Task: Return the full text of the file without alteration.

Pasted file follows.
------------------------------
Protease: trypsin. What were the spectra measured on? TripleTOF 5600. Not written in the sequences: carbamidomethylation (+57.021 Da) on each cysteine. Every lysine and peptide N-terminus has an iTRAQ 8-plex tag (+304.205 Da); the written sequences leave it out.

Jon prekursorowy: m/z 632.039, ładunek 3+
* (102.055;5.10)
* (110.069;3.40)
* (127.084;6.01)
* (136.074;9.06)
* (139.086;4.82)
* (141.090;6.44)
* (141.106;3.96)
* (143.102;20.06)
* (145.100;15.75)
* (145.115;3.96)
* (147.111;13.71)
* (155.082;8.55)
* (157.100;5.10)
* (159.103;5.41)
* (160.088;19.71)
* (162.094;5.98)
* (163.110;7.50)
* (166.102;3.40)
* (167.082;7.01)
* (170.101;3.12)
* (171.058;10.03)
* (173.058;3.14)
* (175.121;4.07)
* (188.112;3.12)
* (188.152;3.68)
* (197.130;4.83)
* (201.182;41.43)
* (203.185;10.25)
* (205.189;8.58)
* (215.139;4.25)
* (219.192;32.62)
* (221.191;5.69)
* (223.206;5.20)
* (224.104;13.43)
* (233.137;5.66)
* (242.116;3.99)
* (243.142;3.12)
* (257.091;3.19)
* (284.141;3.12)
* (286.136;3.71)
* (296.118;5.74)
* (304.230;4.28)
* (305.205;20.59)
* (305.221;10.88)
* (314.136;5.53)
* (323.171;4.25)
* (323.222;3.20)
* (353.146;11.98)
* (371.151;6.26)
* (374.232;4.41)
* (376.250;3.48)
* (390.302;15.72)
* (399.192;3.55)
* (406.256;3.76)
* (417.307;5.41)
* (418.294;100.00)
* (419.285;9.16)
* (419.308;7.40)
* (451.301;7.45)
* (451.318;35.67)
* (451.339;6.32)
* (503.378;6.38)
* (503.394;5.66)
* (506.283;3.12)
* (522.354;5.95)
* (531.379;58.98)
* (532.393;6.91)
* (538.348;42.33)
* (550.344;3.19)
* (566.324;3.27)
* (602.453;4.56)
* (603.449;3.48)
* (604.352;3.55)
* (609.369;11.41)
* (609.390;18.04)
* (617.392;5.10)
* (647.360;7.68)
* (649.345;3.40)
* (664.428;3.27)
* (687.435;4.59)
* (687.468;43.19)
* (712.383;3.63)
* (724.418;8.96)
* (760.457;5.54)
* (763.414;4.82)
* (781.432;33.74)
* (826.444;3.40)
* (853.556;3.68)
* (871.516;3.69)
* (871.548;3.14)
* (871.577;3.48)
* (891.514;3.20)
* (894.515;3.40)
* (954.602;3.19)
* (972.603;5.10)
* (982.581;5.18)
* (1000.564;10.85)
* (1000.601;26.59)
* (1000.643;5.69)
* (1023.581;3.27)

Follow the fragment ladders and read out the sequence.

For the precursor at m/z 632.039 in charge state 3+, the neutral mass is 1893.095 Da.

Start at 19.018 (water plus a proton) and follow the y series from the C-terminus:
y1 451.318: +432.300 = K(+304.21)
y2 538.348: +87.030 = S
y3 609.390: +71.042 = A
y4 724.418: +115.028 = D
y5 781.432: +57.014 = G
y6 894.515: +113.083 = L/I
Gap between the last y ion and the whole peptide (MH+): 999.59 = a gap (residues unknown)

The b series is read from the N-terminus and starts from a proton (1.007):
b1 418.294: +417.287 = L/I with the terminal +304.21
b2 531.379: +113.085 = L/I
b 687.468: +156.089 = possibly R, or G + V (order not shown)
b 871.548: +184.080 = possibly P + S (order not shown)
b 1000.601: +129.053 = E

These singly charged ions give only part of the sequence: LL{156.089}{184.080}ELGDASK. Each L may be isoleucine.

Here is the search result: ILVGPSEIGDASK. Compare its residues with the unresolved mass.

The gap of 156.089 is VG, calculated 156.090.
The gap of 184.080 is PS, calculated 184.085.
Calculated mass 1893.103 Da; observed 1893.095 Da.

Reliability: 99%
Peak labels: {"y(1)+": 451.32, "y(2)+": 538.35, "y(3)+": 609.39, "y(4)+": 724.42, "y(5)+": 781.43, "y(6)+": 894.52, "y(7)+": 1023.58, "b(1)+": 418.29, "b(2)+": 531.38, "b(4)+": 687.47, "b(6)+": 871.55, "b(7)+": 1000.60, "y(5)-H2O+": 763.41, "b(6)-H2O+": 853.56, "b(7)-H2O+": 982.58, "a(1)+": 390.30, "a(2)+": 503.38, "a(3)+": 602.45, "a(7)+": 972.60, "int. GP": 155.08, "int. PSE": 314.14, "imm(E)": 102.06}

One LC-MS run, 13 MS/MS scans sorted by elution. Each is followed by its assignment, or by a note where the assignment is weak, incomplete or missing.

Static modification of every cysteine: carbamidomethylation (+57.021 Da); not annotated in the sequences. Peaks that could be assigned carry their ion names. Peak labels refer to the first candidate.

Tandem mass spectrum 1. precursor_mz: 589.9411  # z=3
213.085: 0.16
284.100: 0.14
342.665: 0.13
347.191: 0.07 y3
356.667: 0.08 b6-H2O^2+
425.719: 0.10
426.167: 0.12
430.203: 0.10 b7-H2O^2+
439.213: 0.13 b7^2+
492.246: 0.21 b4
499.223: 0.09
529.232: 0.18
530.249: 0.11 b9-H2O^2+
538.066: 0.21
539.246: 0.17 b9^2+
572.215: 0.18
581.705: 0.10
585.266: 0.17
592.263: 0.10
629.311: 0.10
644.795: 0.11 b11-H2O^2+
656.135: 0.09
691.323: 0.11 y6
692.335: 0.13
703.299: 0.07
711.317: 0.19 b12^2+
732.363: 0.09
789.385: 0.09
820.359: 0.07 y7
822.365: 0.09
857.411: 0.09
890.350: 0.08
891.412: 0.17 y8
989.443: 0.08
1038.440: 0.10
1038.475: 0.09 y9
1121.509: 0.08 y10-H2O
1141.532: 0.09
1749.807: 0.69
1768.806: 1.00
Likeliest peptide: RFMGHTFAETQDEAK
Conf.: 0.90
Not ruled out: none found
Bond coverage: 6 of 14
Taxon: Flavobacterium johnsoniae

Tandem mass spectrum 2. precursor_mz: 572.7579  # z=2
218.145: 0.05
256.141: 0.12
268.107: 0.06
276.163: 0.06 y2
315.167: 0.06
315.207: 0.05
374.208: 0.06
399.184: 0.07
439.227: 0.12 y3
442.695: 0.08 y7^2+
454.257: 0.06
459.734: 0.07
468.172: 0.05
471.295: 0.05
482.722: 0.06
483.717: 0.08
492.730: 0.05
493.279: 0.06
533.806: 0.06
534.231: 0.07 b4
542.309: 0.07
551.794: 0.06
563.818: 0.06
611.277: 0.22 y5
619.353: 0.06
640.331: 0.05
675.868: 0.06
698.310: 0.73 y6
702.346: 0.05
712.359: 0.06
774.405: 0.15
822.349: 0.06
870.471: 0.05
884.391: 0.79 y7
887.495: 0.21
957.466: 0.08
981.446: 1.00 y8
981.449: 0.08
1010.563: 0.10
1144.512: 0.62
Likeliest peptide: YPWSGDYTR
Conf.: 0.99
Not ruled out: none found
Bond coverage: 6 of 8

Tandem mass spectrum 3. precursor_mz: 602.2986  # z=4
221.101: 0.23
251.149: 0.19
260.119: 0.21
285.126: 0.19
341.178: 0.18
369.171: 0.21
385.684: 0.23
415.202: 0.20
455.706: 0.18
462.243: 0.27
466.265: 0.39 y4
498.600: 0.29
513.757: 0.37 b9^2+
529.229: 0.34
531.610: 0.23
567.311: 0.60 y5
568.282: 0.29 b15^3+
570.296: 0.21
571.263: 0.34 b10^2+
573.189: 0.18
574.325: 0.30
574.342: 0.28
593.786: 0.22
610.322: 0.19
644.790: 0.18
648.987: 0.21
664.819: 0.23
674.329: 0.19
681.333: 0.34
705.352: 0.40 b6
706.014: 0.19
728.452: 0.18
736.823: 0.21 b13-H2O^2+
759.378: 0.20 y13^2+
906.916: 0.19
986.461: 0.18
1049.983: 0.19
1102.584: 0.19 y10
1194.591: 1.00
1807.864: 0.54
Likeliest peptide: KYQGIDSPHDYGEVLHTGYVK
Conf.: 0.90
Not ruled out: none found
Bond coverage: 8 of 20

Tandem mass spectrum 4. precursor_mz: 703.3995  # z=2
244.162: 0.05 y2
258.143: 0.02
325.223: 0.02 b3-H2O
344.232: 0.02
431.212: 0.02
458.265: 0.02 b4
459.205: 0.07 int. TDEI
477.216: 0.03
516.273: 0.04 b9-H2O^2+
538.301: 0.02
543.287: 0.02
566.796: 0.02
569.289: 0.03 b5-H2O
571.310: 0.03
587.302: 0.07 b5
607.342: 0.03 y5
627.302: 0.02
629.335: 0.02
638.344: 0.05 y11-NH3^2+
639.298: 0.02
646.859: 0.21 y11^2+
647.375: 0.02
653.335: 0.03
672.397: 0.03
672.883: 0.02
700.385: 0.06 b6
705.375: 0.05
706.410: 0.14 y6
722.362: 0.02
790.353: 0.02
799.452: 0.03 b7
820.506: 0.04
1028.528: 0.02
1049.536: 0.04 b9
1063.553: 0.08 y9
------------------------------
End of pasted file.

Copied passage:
Protease: trypsin. What were the spectra measured on? TripleTOF 5600. Not written in the sequences: carbamidomethylation (+57.021 Da) on each cysteine. Every lysine and peptide N-terminus has an iTRAQ 8-plex tag (+304.205 Da); the written sequences leave it out.

Jon prekursorowy: m/z 632.039, ładunek 3+
* (102.055;5.10)
* (110.069;3.40)
* (127.084;6.01)
* (136.074;9.06)
* (139.086;4.82)
* (141.090;6.44)
* (141.106;3.96)
* (143.102;20.06)
* (145.100;15.75)
* (145.115;3.96)
* (147.111;13.71)
* (155.082;8.55)
* (157.100;5.10)
* (159.103;5.41)
* (160.088;19.71)
* (162.094;5.98)
* (163.110;7.50)
* (166.102;3.40)
* (167.082;7.01)
* (170.101;3.12)
* (171.058;10.03)
* (173.058;3.14)
* (175.121;4.07)
* (188.112;3.12)
* (188.152;3.68)
* (197.130;4.83)
* (201.182;41.43)
* (203.185;10.25)
* (205.189;8.58)
* (215.139;4.25)
* (219.192;32.62)
* (221.191;5.69)
* (223.206;5.20)
* (224.104;13.43)
* (233.137;5.66)
* (242.116;3.99)
* (243.142;3.12)
* (257.091;3.19)
* (284.141;3.12)
* (286.136;3.71)
* (296.118;5.74)
* (304.230;4.28)
* (305.205;20.59)
* (305.221;10.88)
* (314.136;5.53)
* (323.171;4.25)
* (323.222;3.20)
* (353.146;11.98)
* (371.151;6.26)
* (374.232;4.41)
* (376.250;3.48)
* (390.302;15.72)
* (399.192;3.55)
* (406.256;3.76)
* (417.307;5.41)
* (418.294;100.00)
* (419.285;9.16)
* (419.308;7.40)
* (451.301;7.45)
* (451.318;35.67)
* (451.339;6.32)
* (503.378;6.38)
* (503.394;5.66)
* (506.283;3.12)
* (522.354;5.95)
* (531.379;58.98)
* (532.393;6.91)
* (538.348;42.33)
* (550.344;3.19)
* (566.324;3.27)
* (602.453;4.56)
* (603.449;3.48)
* (604.352;3.55)
* (609.369;11.41)
* (609.390;18.04)
* (617.392;5.10)
* (647.360;7.68)
* (649.345;3.40)
* (664.428;3.27)
* (687.435;4.59)
* (687.468;43.19)
* (712.383;3.63)
* (724.418;8.96)
* (760.457;5.54)
* (763.414;4.82)
* (781.432;33.74)
* (826.444;3.40)
* (853.556;3.68)
* (871.516;3.69)
* (871.548;3.14)
* (871.577;3.48)
* (891.514;3.20)
* (894.515;3.40)
* (954.602;3.19)
* (972.603;5.10)
* (982.581;5.18)
* (1000.564;10.85)
* (1000.601;26.59)
* (1000.643;5.69)
* (1023.581;3.27)

Follow the fragment ladders and read out the sequence.

For the precursor at m/z 632.039 in charge state 3+, the neutral mass is 1893.095 Da.

Start at 19.018 (water plus a proton) and follow the y series from the C-terminus:
y1 451.318: +432.300 = K(+304.21)
y2 538.348: +87.030 = S
y3 609.390: +71.042 = A
y4 724.418: +115.028 = D
y5 781.432: +57.014 = G
y6 894.515: +113.083 = L/I
Gap between the last y ion and the whole peptide (MH+): 999.59 = a gap (residues unknown)

The b series is read from the N-terminus and starts from a proton (1.007):
b1 418.294: +417.287 = L/I with the terminal +304.21
b2 531.379: +113.085 = L/I
b 687.468: +156.089 = possibly R, or G + V (order not shown)
b 871.548: +184.080 = possibly P + S (order not shown)
b 1000.601: +129.053 = E

These singly charged ions give only part of the sequence: LL{156.089}{184.080}ELGDASK. Each L may be isoleucine.

Here is the search result: ILVGPSEIGDASK. Compare its residues with the unresolved mass.

The gap of 156.089 is VG, calculated 156.090.
The gap of 184.080 is PS, calculated 184.085.
Calculated mass 1893.103 Da; observed 1893.095 Da.

Reliability: 99%
Peak labels: {"y(1)+": 451.32, "y(2)+": 538.35, "y(3)+": 609.39, "y(4)+": 724.42, "y(5)+": 781.43, "y(6)+": 894.52, "y(7)+": 1023.58, "b(1)+": 418.29, "b(2)+": 531.38, "b(4)+": 687.47, "b(6)+": 871.55, "b(7)+": 1000.60, "y(5)-H2O+": 763.41, "b(6)-H2O+": 853.56, "b(7)-H2O+": 982.58, "a(1)+": 390.30, "a(2)+": 503.38, "a(3)+": 602.45, "a(7)+": 972.60, "int. GP": 155.08, "int. PSE": 314.14, "imm(E)": 102.06}

One LC-MS run, 13 MS/MS scans sorted by elution. Each is followed by its assignment, or by a note where the assignment is weak, incomplete or missing.

Static modification of every cysteine: carbamidomethylation (+57.021 Da); not annotated in the sequences. Peaks that could be assigned carry their ion names. Peak labels refer to the first candidate.

Tandem mass spectrum 1. precursor_mz: 589.9411  # z=3
213.085: 0.16
284.100: 0.14
342.665: 0.13
347.191: 0.07 y3
356.667: 0.08 b6-H2O^2+
425.719: 0.10
426.167: 0.12
430.203: 0.10 b7-H2O^2+
439.213: 0.13 b7^2+
492.246: 0.21 b4
499.223: 0.09
529.232: 0.18
530.249: 0.11 b9-H2O^2+
538.066: 0.21
539.246: 0.17 b9^2+
572.215: 0.18
581.705: 0.10
585.266: 0.17
592.263: 0.10
629.311: 0.10
644.795: 0.11 b11-H2O^2+
656.135: 0.09
691.323: 0.11 y6
692.335: 0.13
703.299: 0.07
711.317: 0.19 b12^2+
732.363: 0.09
789.385: 0.09
820.359: 0.07 y7
822.365: 0.09
857.411: 0.09
890.350: 0.08
891.412: 0.17 y8
989.443: 0.08
1038.440: 0.10
1038.475: 0.09 y9
1121.509: 0.08 y10-H2O
1141.532: 0.09
1749.807: 0.69
1768.806: 1.00
Likeliest peptide: RFMGHTFAETQDEAK
Conf.: 0.90
Not ruled out: none found
Bond coverage: 6 of 14
Taxon: Flavobacterium johnsoniae

Tandem mass spectrum 2. precursor_mz: 572.7579  # z=2
218.145: 0.05
256.141: 0.12
268.107: 0.06
276.163: 0.06 y2
315.167: 0.06
315.207: 0.05
374.208: 0.06
399.184: 0.07
439.227: 0.12 y3
442.695: 0.08 y7^2+
454.257: 0.06
459.734: 0.07
468.172: 0.05
471.295: 0.05
482.722: 0.06
483.717: 0.08
492.730: 0.05
493.279: 0.06
533.806: 0.06
534.231: 0.07 b4
542.309: 0.07
551.794: 0.06
563.818: 0.06
611.277: 0.22 y5
619.353: 0.06
640.331: 0.05
675.868: 0.06
698.310: 0.73 y6
702.346: 0.05
712.359: 0.06
774.405: 0.15
822.349: 0.06
870.471: 0.05
884.391: 0.79 y7
887.495: 0.21
957.466: 0.08
981.446: 1.00 y8
981.449: 0.08
1010.563: 0.10
1144.512: 0.62
Likeliest peptide: YPWSGDYTR
Conf.: 0.99
Not ruled out: none found
Bond coverage: 6 of 8

Tandem mass spectrum 3. precursor_mz: 602.2986  # z=4
221.101: 0.23
251.149: 0.19
260.119: 0.21
285.126: 0.19
341.178: 0.18
369.171: 0.21
385.684: 0.23
415.202: 0.20
455.706: 0.18
462.243: 0.27
466.265: 0.39 y4
498.600: 0.29
513.757: 0.37 b9^2+
529.229: 0.34
531.610: 0.23
567.311: 0.60 y5
568.282: 0.29 b15^3+
570.296: 0.21
571.263: 0.34 b10^2+
573.189: 0.18
574.325: 0.30
574.342: 0.28
593.786: 0.22
610.322: 0.19
644.790: 0.18
648.987: 0.21
664.819: 0.23
674.329: 0.19
681.333: 0.34
705.352: 0.40 b6
706.014: 0.19
728.452: 0.18
736.823: 0.21 b13-H2O^2+
759.378: 0.20 y13^2+
906.916: 0.19
986.461: 0.18
1049.983: 0.19
1102.584: 0.19 y10
1194.591: 1.00
1807.864: 0.54
Likeliest peptide: KYQGIDSPHDYGEVLHTGYVK
Conf.: 0.90
Not ruled out: none found
Bond coverage: 8 of 20

Tandem mass spectrum 4. precursor_mz: 703.3995  # z=2
244.162: 0.05 y2
258.143: 0.02
325.223: 0.02 b3-H2O
344.232: 0.02
431.212: 0.02
458.265: 0.02 b4
459.205: 0.07 int. TDEI
477.216: 0.03
516.273: 0.04 b9-H2O^2+
538.301: 0.02
543.287: 0.02
566.796: 0.02
569.289: 0.03 b5-H2O
571.310: 0.03
587.302: 0.07 b5
607.342: 0.03 y5
627.302: 0.02
629.335: 0.02
638.344: 0.05 y11-NH3^2+
639.298: 0.02
646.859: 0.21 y11^2+
647.375: 0.02
653.335: 0.03
672.397: 0.03
672.883: 0.02
700.385: 0.06 b6
705.375: 0.05
706.410: 0.14 y6
722.362: 0.02
790.353: 0.02
799.452: 0.03 b7
820.506: 0.04
1028.528: 0.02
1049.536: 0.04 b9
1063.553: 0.08 y9